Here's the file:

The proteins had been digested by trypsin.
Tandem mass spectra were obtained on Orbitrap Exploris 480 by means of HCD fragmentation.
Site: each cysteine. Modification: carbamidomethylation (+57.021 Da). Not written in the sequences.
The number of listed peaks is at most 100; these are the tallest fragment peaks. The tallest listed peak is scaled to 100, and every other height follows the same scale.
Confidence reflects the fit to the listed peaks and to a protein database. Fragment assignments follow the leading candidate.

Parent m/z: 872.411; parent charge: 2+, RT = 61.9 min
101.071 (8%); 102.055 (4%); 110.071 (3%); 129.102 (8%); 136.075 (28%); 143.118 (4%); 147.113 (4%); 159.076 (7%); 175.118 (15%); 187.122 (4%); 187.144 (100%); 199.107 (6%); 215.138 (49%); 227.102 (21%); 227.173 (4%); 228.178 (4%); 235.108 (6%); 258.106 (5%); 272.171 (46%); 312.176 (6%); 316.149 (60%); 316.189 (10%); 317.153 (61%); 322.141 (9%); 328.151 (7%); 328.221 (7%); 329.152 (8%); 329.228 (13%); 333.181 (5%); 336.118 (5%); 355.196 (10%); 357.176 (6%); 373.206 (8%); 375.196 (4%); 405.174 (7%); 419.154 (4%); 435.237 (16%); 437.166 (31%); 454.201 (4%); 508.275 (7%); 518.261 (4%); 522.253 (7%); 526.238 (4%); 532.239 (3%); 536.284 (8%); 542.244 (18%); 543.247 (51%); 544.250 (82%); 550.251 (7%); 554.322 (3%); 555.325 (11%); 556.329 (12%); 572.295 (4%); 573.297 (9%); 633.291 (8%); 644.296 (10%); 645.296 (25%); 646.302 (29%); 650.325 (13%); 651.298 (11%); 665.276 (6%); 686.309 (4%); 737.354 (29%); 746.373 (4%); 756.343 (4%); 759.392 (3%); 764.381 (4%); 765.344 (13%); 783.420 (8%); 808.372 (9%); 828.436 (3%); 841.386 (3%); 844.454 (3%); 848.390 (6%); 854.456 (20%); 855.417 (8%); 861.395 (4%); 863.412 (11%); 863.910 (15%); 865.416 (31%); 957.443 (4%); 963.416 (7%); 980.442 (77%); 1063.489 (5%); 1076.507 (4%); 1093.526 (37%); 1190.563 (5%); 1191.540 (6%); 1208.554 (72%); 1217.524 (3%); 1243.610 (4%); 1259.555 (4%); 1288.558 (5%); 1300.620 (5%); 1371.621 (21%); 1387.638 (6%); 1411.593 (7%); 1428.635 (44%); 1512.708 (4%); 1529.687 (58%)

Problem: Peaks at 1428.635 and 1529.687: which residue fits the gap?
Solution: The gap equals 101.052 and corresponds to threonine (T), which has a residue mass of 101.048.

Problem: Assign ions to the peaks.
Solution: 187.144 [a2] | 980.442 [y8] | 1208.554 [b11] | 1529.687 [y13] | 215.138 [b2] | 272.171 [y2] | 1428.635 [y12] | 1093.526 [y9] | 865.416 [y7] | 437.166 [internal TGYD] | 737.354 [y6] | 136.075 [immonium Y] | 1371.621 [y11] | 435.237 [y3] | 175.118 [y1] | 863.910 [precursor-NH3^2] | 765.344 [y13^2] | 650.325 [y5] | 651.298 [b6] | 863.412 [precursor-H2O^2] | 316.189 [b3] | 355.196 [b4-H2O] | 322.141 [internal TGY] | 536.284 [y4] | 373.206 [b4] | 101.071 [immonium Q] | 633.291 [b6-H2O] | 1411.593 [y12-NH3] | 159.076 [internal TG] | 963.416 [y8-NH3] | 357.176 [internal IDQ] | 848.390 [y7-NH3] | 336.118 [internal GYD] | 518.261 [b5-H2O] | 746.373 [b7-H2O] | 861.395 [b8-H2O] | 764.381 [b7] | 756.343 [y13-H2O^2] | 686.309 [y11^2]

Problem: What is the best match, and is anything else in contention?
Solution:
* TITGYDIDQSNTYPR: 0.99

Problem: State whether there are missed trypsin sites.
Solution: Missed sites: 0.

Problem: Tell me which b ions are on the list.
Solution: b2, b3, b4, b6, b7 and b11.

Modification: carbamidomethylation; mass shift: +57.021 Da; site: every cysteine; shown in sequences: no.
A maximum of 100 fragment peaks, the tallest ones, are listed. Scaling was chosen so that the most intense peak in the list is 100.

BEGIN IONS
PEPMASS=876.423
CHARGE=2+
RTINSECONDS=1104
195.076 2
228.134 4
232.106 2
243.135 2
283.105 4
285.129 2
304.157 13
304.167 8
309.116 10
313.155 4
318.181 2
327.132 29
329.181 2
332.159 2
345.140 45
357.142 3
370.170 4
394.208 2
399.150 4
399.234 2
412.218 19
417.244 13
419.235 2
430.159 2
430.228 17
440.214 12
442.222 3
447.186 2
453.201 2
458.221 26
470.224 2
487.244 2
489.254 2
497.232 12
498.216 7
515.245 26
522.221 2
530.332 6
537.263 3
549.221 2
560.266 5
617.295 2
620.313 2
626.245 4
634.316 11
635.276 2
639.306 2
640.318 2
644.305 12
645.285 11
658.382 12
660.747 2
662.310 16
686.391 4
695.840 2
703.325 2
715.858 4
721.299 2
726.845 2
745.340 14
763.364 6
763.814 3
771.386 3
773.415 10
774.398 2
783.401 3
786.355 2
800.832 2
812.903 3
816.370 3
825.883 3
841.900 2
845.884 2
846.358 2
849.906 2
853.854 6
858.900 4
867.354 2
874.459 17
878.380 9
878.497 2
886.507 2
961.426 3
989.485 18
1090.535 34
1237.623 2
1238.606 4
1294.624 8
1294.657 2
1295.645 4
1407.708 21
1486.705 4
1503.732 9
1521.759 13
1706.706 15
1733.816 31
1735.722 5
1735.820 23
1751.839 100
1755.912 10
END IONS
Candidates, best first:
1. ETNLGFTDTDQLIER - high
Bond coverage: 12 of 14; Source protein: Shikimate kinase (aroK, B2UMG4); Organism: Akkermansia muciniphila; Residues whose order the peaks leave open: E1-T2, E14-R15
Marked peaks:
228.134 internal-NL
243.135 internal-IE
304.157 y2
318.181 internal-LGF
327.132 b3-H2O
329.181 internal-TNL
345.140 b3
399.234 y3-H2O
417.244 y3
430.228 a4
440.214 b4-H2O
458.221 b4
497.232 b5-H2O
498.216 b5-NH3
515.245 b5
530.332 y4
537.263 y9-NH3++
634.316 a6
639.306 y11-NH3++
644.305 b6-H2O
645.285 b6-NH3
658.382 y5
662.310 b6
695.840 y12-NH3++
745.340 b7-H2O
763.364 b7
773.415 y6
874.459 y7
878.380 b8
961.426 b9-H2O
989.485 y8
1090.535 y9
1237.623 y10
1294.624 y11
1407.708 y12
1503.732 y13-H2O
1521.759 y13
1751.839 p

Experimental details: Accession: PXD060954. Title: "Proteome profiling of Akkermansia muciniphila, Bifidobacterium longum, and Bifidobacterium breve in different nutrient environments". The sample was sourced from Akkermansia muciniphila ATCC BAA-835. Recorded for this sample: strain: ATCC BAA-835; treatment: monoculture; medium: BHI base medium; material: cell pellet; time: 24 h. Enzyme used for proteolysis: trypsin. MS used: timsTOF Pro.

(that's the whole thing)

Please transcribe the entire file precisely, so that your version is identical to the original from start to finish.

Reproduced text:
The proteins had been digested by trypsin.
Tandem mass spectra were obtained on Orbitrap Exploris 480 by means of HCD fragmentation.
Site: each cysteine. Modification: carbamidomethylation (+57.021 Da). Not written in the sequences.
The number of listed peaks is at most 100; these are the tallest fragment peaks. The tallest listed peak is scaled to 100, and every other height follows the same scale.
Confidence reflects the fit to the listed peaks and to a protein database. Fragment assignments follow the leading candidate.

Parent m/z: 872.411; parent charge: 2+, RT = 61.9 min
101.071 (8%); 102.055 (4%); 110.071 (3%); 129.102 (8%); 136.075 (28%); 143.118 (4%); 147.113 (4%); 159.076 (7%); 175.118 (15%); 187.122 (4%); 187.144 (100%); 199.107 (6%); 215.138 (49%); 227.102 (21%); 227.173 (4%); 228.178 (4%); 235.108 (6%); 258.106 (5%); 272.171 (46%); 312.176 (6%); 316.149 (60%); 316.189 (10%); 317.153 (61%); 322.141 (9%); 328.151 (7%); 328.221 (7%); 329.152 (8%); 329.228 (13%); 333.181 (5%); 336.118 (5%); 355.196 (10%); 357.176 (6%); 373.206 (8%); 375.196 (4%); 405.174 (7%); 419.154 (4%); 435.237 (16%); 437.166 (31%); 454.201 (4%); 508.275 (7%); 518.261 (4%); 522.253 (7%); 526.238 (4%); 532.239 (3%); 536.284 (8%); 542.244 (18%); 543.247 (51%); 544.250 (82%); 550.251 (7%); 554.322 (3%); 555.325 (11%); 556.329 (12%); 572.295 (4%); 573.297 (9%); 633.291 (8%); 644.296 (10%); 645.296 (25%); 646.302 (29%); 650.325 (13%); 651.298 (11%); 665.276 (6%); 686.309 (4%); 737.354 (29%); 746.373 (4%); 756.343 (4%); 759.392 (3%); 764.381 (4%); 765.344 (13%); 783.420 (8%); 808.372 (9%); 828.436 (3%); 841.386 (3%); 844.454 (3%); 848.390 (6%); 854.456 (20%); 855.417 (8%); 861.395 (4%); 863.412 (11%); 863.910 (15%); 865.416 (31%); 957.443 (4%); 963.416 (7%); 980.442 (77%); 1063.489 (5%); 1076.507 (4%); 1093.526 (37%); 1190.563 (5%); 1191.540 (6%); 1208.554 (72%); 1217.524 (3%); 1243.610 (4%); 1259.555 (4%); 1288.558 (5%); 1300.620 (5%); 1371.621 (21%); 1387.638 (6%); 1411.593 (7%); 1428.635 (44%); 1512.708 (4%); 1529.687 (58%)

Problem: Peaks at 1428.635 and 1529.687: which residue fits the gap?
Solution: The gap equals 101.052 and corresponds to threonine (T), which has a residue mass of 101.048.

Problem: Assign ions to the peaks.
Solution: 187.144 [a2] | 980.442 [y8] | 1208.554 [b11] | 1529.687 [y13] | 215.138 [b2] | 272.171 [y2] | 1428.635 [y12] | 1093.526 [y9] | 865.416 [y7] | 437.166 [internal TGYD] | 737.354 [y6] | 136.075 [immonium Y] | 1371.621 [y11] | 435.237 [y3] | 175.118 [y1] | 863.910 [precursor-NH3^2] | 765.344 [y13^2] | 650.325 [y5] | 651.298 [b6] | 863.412 [precursor-H2O^2] | 316.189 [b3] | 355.196 [b4-H2O] | 322.141 [internal TGY] | 536.284 [y4] | 373.206 [b4] | 101.071 [immonium Q] | 633.291 [b6-H2O] | 1411.593 [y12-NH3] | 159.076 [internal TG] | 963.416 [y8-NH3] | 357.176 [internal IDQ] | 848.390 [y7-NH3] | 336.118 [internal GYD] | 518.261 [b5-H2O] | 746.373 [b7-H2O] | 861.395 [b8-H2O] | 764.381 [b7] | 756.343 [y13-H2O^2] | 686.309 [y11^2]

Problem: What is the best match, and is anything else in contention?
Solution:
* TITGYDIDQSNTYPR: 0.99

Problem: State whether there are missed trypsin sites.
Solution: Missed sites: 0.

Problem: Tell me which b ions are on the list.
Solution: b2, b3, b4, b6, b7 and b11.

Modification: carbamidomethylation; mass shift: +57.021 Da; site: every cysteine; shown in sequences: no.
A maximum of 100 fragment peaks, the tallest ones, are listed. Scaling was chosen so that the most intense peak in the list is 100.

BEGIN IONS
PEPMASS=876.423
CHARGE=2+
RTINSECONDS=1104
195.076 2
228.134 4
232.106 2
243.135 2
283.105 4
285.129 2
304.157 13
304.167 8
309.116 10
313.155 4
318.181 2
327.132 29
329.181 2
332.159 2
345.140 45
357.142 3
370.170 4
394.208 2
399.150 4
399.234 2
412.218 19
417.244 13
419.235 2
430.159 2
430.228 17
440.214 12
442.222 3
447.186 2
453.201 2
458.221 26
470.224 2
487.244 2
489.254 2
497.232 12
498.216 7
515.245 26
522.221 2
530.332 6
537.263 3
549.221 2
560.266 5
617.295 2
620.313 2
626.245 4
634.316 11
635.276 2
639.306 2
640.318 2
644.305 12
645.285 11
658.382 12
660.747 2
662.310 16
686.391 4
695.840 2
703.325 2
715.858 4
721.299 2
726.845 2
745.340 14
763.364 6
763.814 3
771.386 3
773.415 10
774.398 2
783.401 3
786.355 2
800.832 2
812.903 3
816.370 3
825.883 3
841.900 2
845.884 2
846.358 2
849.906 2
853.854 6
858.900 4
867.354 2
874.459 17
878.380 9
878.497 2
886.507 2
961.426 3
989.485 18
1090.535 34
1237.623 2
1238.606 4
1294.624 8
1294.657 2
1295.645 4
1407.708 21
1486.705 4
1503.732 9
1521.759 13
1706.706 15
1733.816 31
1735.722 5
1735.820 23
1751.839 100
1755.912 10
END IONS
Candidates, best first:
1. ETNLGFTDTDQLIER - high
Bond coverage: 12 of 14; Source protein: Shikimate kinase (aroK, B2UMG4); Organism: Akkermansia muciniphila; Residues whose order the peaks leave open: E1-T2, E14-R15
Marked peaks:
228.134 internal-NL
243.135 internal-IE
304.157 y2
318.181 internal-LGF
327.132 b3-H2O
329.181 internal-TNL
345.140 b3
399.234 y3-H2O
417.244 y3
430.228 a4
440.214 b4-H2O
458.221 b4
497.232 b5-H2O
498.216 b5-NH3
515.245 b5
530.332 y4
537.263 y9-NH3++
634.316 a6
639.306 y11-NH3++
644.305 b6-H2O
645.285 b6-NH3
658.382 y5
662.310 b6
695.840 y12-NH3++
745.340 b7-H2O
763.364 b7
773.415 y6
874.459 y7
878.380 b8
961.426 b9-H2O
989.485 y8
1090.535 y9
1237.623 y10
1294.624 y11
1407.708 y12
1503.732 y13-H2O
1521.759 y13
1751.839 p

Experimental details: Accession: PXD060954. Title: "Proteome profiling of Akkermansia muciniphila, Bifidobacterium longum, and Bifidobacterium breve in different nutrient environments". The sample was sourced from Akkermansia muciniphila ATCC BAA-835. Recorded for this sample: strain: ATCC BAA-835; treatment: monoculture; medium: BHI base medium; material: cell pellet; time: 24 h. Enzyme used for proteolysis: trypsin. MS used: timsTOF Pro.